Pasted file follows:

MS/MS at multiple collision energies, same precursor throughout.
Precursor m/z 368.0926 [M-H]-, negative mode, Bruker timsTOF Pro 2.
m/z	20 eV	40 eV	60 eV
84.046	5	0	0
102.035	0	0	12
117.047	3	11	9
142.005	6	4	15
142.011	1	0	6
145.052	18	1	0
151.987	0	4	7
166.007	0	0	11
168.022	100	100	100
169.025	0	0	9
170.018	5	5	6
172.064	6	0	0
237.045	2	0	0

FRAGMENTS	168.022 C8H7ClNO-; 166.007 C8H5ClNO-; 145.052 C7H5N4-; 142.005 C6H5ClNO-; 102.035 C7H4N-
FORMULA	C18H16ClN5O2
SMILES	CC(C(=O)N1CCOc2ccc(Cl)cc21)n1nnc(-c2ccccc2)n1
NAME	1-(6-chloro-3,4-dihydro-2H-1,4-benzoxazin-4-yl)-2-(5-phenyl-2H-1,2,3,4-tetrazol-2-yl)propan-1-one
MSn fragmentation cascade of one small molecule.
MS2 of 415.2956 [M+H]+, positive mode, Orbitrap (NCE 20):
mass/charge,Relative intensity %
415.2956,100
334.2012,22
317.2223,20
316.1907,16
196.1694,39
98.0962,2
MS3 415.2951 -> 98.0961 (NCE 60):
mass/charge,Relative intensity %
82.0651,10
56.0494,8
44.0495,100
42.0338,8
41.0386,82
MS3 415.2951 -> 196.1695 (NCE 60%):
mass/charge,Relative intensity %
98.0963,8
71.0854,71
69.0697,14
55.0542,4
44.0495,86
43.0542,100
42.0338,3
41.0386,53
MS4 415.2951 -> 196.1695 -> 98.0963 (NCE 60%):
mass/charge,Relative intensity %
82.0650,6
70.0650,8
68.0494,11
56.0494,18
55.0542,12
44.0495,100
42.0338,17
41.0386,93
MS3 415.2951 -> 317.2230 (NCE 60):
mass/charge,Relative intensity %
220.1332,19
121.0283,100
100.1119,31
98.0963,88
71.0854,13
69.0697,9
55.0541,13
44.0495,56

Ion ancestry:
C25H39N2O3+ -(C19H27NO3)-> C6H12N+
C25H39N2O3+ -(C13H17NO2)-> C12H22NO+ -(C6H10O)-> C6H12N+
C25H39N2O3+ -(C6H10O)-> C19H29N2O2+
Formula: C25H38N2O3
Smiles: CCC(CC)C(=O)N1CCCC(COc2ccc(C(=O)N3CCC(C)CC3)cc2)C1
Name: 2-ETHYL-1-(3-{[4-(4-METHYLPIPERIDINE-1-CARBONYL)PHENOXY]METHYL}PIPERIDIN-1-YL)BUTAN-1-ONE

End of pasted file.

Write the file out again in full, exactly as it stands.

MS/MS at multiple collision energies, same precursor throughout.
Precursor m/z 368.0926 [M-H]-, negative mode, Bruker timsTOF Pro 2.
m/z	20 eV	40 eV	60 eV
84.046	5	0	0
102.035	0	0	12
117.047	3	11	9
142.005	6	4	15
142.011	1	0	6
145.052	18	1	0
151.987	0	4	7
166.007	0	0	11
168.022	100	100	100
169.025	0	0	9
170.018	5	5	6
172.064	6	0	0
237.045	2	0	0

FRAGMENTS	168.022 C8H7ClNO-; 166.007 C8H5ClNO-; 145.052 C7H5N4-; 142.005 C6H5ClNO-; 102.035 C7H4N-
FORMULA	C18H16ClN5O2
SMILES	CC(C(=O)N1CCOc2ccc(Cl)cc21)n1nnc(-c2ccccc2)n1
NAME	1-(6-chloro-3,4-dihydro-2H-1,4-benzoxazin-4-yl)-2-(5-phenyl-2H-1,2,3,4-tetrazol-2-yl)propan-1-one
MSn fragmentation cascade of one small molecule.
MS2 of 415.2956 [M+H]+, positive mode, Orbitrap (NCE 20):
mass/charge,Relative intensity %
415.2956,100
334.2012,22
317.2223,20
316.1907,16
196.1694,39
98.0962,2
MS3 415.2951 -> 98.0961 (NCE 60):
mass/charge,Relative intensity %
82.0651,10
56.0494,8
44.0495,100
42.0338,8
41.0386,82
MS3 415.2951 -> 196.1695 (NCE 60%):
mass/charge,Relative intensity %
98.0963,8
71.0854,71
69.0697,14
55.0542,4
44.0495,86
43.0542,100
42.0338,3
41.0386,53
MS4 415.2951 -> 196.1695 -> 98.0963 (NCE 60%):
mass/charge,Relative intensity %
82.0650,6
70.0650,8
68.0494,11
56.0494,18
55.0542,12
44.0495,100
42.0338,17
41.0386,93
MS3 415.2951 -> 317.2230 (NCE 60):
mass/charge,Relative intensity %
220.1332,19
121.0283,100
100.1119,31
98.0963,88
71.0854,13
69.0697,9
55.0541,13
44.0495,56

Ion ancestry:
C25H39N2O3+ -(C19H27NO3)-> C6H12N+
C25H39N2O3+ -(C13H17NO2)-> C12H22NO+ -(C6H10O)-> C6H12N+
C25H39N2O3+ -(C6H10O)-> C19H29N2O2+
Formula: C25H38N2O3
Smiles: CCC(CC)C(=O)N1CCCC(COc2ccc(C(=O)N3CCC(C)CC3)cc2)C1
Name: 2-ETHYL-1-(3-{[4-(4-METHYLPIPERIDINE-1-CARBONYL)PHENOXY]METHYL}PIPERIDIN-1-YL)BUTAN-1-ONE